The Oral Approach and Situational Language Teaching
The Oral Approach and Situational
Learner roles, Teacher's role,
The role of instructional materials
The teacher is required to be a skillful manipulator,
using questions, commands, and other cues to elicit correct sentences from the learners.
In the initial stages , the learner is required simply to listen
and repeat what the teacher says and to respond to questions and commands
Later, more active participation is encouraged.
This includes learners initiating responses and asking each other
questions, although teacher-controlled introduction and practice of new language is stressed throughout
The textbook contains tightly organized lessons planned
around different grammatical structures.
the textbook should be used "only as a guide to the learning process. The teacher is expected to be the master of this textbook"
Types of learning and teaching activities
presents new sentence pattterns and a drill -based manner of practicing them
almost all the vocabulary and structures taught in the first four or five years and even later can be placed in situations in which the meaning is quite clear.
By situation means the use of concrete objects, pictures, and
realia, which together with actions and gestures can be used to demonstrate the meanings of new language items.
The meaning of new words is made clear visually (with objects, pictures, action and mime).
The form of new words and sentence patterns is demonstrated with examples and not through grammatical explanation or description
The practice techniques consist of guided repetition and substitution activities, including chorus repetition, dictation, drills,
and controlled oral-based reading and writing tasks
Other oral-practice techniques are sometimes used,
including pair practice and group work.
structures are always taught within sentences, and vocabulary is chosen according to how well it enables sentence patterns to be taught.
situation refers to the manner of presenting and practicing sentence patterns
to teach a practical command of the four basic skills of language
Automatic control of basic structures and sentence patterns is fundamental to reading and writing skills, and this is achieved
through speech work
Oral composition can be a very valuable exercise
Theory of learning
Extending structures and voca bulary to new situations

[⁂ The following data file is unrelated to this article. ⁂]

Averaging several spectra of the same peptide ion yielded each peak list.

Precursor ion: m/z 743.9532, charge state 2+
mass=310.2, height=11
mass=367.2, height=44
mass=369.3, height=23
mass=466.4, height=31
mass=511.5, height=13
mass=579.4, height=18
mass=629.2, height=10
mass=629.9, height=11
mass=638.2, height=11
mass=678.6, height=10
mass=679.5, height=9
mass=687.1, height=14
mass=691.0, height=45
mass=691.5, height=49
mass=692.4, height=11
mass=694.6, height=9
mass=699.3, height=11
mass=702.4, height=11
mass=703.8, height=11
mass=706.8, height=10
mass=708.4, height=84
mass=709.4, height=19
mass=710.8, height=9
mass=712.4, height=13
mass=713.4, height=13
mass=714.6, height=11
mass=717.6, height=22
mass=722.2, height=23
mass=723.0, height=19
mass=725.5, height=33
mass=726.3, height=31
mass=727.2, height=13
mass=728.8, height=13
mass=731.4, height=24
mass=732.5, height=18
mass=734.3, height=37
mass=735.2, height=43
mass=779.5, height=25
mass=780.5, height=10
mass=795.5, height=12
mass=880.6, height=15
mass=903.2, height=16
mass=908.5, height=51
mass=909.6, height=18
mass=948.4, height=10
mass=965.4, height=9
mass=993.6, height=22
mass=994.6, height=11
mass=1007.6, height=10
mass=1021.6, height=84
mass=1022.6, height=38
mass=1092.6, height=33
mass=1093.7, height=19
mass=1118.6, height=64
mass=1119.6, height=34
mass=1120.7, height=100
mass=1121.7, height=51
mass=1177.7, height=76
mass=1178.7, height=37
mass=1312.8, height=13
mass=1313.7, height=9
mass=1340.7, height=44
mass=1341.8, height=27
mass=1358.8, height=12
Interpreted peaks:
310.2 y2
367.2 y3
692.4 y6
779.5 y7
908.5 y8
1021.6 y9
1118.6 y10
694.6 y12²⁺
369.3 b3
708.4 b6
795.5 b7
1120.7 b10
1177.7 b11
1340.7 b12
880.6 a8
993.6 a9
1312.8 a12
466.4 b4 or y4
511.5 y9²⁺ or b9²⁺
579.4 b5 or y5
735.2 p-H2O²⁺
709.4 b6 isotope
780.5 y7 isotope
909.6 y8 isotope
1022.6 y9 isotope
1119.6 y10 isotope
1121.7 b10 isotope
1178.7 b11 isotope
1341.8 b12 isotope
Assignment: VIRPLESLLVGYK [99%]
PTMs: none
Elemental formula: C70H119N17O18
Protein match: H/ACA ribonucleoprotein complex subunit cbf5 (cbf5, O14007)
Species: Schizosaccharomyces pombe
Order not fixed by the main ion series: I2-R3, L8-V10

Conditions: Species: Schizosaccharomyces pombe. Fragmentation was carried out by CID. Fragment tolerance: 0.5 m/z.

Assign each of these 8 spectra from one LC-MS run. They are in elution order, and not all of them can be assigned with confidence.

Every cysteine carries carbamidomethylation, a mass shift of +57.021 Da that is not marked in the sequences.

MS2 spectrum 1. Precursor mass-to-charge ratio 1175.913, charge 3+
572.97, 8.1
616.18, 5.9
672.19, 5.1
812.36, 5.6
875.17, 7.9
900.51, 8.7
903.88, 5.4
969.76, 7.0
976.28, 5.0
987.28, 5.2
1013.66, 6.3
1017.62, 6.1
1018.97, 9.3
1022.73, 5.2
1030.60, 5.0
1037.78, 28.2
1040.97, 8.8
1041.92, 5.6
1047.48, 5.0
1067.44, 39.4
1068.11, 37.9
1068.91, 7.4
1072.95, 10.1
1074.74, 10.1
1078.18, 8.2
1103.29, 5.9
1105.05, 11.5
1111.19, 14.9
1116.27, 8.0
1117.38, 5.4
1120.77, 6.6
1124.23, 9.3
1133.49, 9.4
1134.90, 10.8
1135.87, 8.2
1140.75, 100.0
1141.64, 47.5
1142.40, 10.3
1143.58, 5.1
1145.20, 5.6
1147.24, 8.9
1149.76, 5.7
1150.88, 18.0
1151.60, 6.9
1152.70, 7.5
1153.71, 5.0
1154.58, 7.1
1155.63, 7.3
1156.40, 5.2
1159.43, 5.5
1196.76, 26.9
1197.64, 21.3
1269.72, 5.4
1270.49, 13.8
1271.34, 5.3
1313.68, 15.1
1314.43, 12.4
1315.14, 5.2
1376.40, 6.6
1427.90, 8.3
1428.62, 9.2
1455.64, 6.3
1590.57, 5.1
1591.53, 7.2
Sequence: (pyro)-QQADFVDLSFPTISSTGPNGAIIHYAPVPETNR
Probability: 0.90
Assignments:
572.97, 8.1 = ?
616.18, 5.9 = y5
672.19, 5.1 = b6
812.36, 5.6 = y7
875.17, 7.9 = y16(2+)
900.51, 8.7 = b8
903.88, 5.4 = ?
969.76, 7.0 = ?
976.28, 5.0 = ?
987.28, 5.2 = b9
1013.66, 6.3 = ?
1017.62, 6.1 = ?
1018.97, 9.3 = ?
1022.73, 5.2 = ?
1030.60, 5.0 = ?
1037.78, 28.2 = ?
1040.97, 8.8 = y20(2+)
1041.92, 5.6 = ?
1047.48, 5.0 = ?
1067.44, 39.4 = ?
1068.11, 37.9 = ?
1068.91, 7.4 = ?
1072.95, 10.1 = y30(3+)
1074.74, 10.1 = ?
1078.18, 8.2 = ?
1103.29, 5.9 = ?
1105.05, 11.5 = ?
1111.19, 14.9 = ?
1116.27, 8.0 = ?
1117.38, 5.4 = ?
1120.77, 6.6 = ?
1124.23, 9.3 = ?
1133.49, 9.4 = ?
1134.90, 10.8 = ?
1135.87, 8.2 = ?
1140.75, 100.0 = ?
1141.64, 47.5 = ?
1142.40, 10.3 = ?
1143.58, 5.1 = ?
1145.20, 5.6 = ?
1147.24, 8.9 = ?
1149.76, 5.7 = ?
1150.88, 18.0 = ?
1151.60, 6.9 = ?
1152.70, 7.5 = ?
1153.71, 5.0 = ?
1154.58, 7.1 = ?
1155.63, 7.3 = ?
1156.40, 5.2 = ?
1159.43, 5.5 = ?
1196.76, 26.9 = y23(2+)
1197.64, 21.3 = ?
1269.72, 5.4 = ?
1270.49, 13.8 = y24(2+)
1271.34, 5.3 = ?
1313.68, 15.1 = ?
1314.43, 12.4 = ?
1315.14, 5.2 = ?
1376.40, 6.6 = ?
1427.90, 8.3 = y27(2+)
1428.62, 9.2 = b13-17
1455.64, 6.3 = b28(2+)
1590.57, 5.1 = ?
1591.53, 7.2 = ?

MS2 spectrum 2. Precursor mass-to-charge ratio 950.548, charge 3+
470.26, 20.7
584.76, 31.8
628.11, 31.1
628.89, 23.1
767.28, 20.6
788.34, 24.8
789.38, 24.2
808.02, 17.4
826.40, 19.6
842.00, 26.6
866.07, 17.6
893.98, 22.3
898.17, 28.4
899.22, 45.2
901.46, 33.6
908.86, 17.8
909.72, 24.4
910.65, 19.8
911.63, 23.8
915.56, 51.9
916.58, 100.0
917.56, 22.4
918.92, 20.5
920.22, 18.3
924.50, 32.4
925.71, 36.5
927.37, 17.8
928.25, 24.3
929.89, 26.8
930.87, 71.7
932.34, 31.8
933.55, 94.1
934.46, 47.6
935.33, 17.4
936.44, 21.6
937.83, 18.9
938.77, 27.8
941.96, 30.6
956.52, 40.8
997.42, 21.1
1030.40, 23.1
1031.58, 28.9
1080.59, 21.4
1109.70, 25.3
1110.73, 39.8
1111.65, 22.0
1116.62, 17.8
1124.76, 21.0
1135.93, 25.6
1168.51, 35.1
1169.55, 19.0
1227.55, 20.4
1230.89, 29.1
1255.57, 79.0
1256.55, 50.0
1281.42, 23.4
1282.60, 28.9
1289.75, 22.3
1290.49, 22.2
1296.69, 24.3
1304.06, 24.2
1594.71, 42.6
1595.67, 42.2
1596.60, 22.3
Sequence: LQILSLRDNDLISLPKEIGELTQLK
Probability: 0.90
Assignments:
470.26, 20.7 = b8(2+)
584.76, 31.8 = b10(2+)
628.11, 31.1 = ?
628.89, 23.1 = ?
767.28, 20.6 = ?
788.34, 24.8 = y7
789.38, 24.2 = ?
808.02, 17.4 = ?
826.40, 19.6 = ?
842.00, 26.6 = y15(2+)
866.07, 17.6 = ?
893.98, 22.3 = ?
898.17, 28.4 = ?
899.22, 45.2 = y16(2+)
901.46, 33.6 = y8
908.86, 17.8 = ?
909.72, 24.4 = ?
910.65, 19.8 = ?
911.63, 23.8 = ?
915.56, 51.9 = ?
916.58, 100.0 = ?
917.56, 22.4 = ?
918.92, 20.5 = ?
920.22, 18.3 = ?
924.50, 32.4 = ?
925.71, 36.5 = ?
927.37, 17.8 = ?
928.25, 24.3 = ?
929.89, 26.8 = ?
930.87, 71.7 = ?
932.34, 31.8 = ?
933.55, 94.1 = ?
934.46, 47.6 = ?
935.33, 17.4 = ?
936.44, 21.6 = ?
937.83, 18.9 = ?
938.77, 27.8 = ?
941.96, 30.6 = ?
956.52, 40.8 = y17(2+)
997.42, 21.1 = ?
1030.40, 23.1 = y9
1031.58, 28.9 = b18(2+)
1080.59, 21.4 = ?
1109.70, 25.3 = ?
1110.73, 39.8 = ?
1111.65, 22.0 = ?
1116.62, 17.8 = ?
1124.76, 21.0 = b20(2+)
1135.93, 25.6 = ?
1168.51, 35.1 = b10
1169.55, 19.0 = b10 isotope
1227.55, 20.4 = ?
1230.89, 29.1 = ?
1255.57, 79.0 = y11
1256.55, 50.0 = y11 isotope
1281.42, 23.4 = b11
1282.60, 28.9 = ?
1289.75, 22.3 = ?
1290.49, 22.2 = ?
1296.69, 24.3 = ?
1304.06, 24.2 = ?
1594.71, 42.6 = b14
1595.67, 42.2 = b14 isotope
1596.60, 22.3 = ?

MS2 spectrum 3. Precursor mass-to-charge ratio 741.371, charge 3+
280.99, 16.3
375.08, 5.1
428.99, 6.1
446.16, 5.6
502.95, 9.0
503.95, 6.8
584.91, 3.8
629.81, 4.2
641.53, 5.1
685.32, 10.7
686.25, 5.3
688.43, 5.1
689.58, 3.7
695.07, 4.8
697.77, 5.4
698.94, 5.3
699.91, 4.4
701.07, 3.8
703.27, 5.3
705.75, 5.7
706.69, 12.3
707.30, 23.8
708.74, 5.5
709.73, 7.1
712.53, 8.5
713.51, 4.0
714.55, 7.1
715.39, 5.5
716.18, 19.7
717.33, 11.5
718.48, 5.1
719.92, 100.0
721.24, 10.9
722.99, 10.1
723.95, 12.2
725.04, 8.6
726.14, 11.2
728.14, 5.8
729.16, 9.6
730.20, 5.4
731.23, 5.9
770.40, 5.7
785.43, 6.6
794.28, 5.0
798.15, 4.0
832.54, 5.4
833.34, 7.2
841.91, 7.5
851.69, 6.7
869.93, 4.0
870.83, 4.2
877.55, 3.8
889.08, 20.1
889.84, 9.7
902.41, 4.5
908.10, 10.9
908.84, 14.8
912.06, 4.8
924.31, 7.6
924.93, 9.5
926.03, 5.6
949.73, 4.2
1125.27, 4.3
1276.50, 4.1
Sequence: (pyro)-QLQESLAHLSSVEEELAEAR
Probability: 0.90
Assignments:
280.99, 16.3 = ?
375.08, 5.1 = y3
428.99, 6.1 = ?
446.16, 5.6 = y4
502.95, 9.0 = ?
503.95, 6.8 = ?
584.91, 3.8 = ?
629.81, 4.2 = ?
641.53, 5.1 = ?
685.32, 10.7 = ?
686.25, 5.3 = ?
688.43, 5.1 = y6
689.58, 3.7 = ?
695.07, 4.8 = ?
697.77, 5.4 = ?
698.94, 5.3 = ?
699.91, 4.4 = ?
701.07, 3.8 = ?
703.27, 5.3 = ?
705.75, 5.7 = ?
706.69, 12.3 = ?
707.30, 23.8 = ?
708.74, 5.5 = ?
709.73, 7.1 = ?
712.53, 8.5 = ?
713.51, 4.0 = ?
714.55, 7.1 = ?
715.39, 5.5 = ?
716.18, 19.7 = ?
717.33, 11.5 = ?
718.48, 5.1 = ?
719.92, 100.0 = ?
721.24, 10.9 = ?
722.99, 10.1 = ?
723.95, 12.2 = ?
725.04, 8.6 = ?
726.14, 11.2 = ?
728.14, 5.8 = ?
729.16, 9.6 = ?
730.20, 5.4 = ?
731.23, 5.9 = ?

takes place by generalization.
The learner is expected to apply the language learned in a classroom to situations outside the classroom
at any level aim to move from controlled to freer practice of structures and from oral use of sentence patterns to their automatic use in speech, reading, and writing.
revision ( to prepare for new work if necessary)
presentation of new structures or vocabulary
oral practice (drilling)
5 . reading of material on the new structure, or written exercises
Theory of language.
The theory that knowledge of structures must be linked to situations in which they could be used gave Situational Language Teaching one of its distinctive features.
Situational Language Teaching (SLT)
includes the StructuaI- Situatianal and Oral approaches
Speech was regarded as the basis of language, and structure was viewed as being at the heart of speaking ability.
structures must be linked to situations in which they could be used gave Situational Language Teaching one of its distinctive features
Oral Approach was the accepted British approach
to English language teaching by the 1950s
Language teaching begins with the spoken language. Material is taught orally before it is presented in written form
The target language is the language of the classroom.
New language points are introduced and practlced situationally
Vocabulary selection procedures are followed to ensure that an essential general service vocabulary is covered
Items of grammar are graded following the principle that simple forms should be taught before complex ones
Reading and writing are introduced once a sufficient lexical and grammatical basis is established.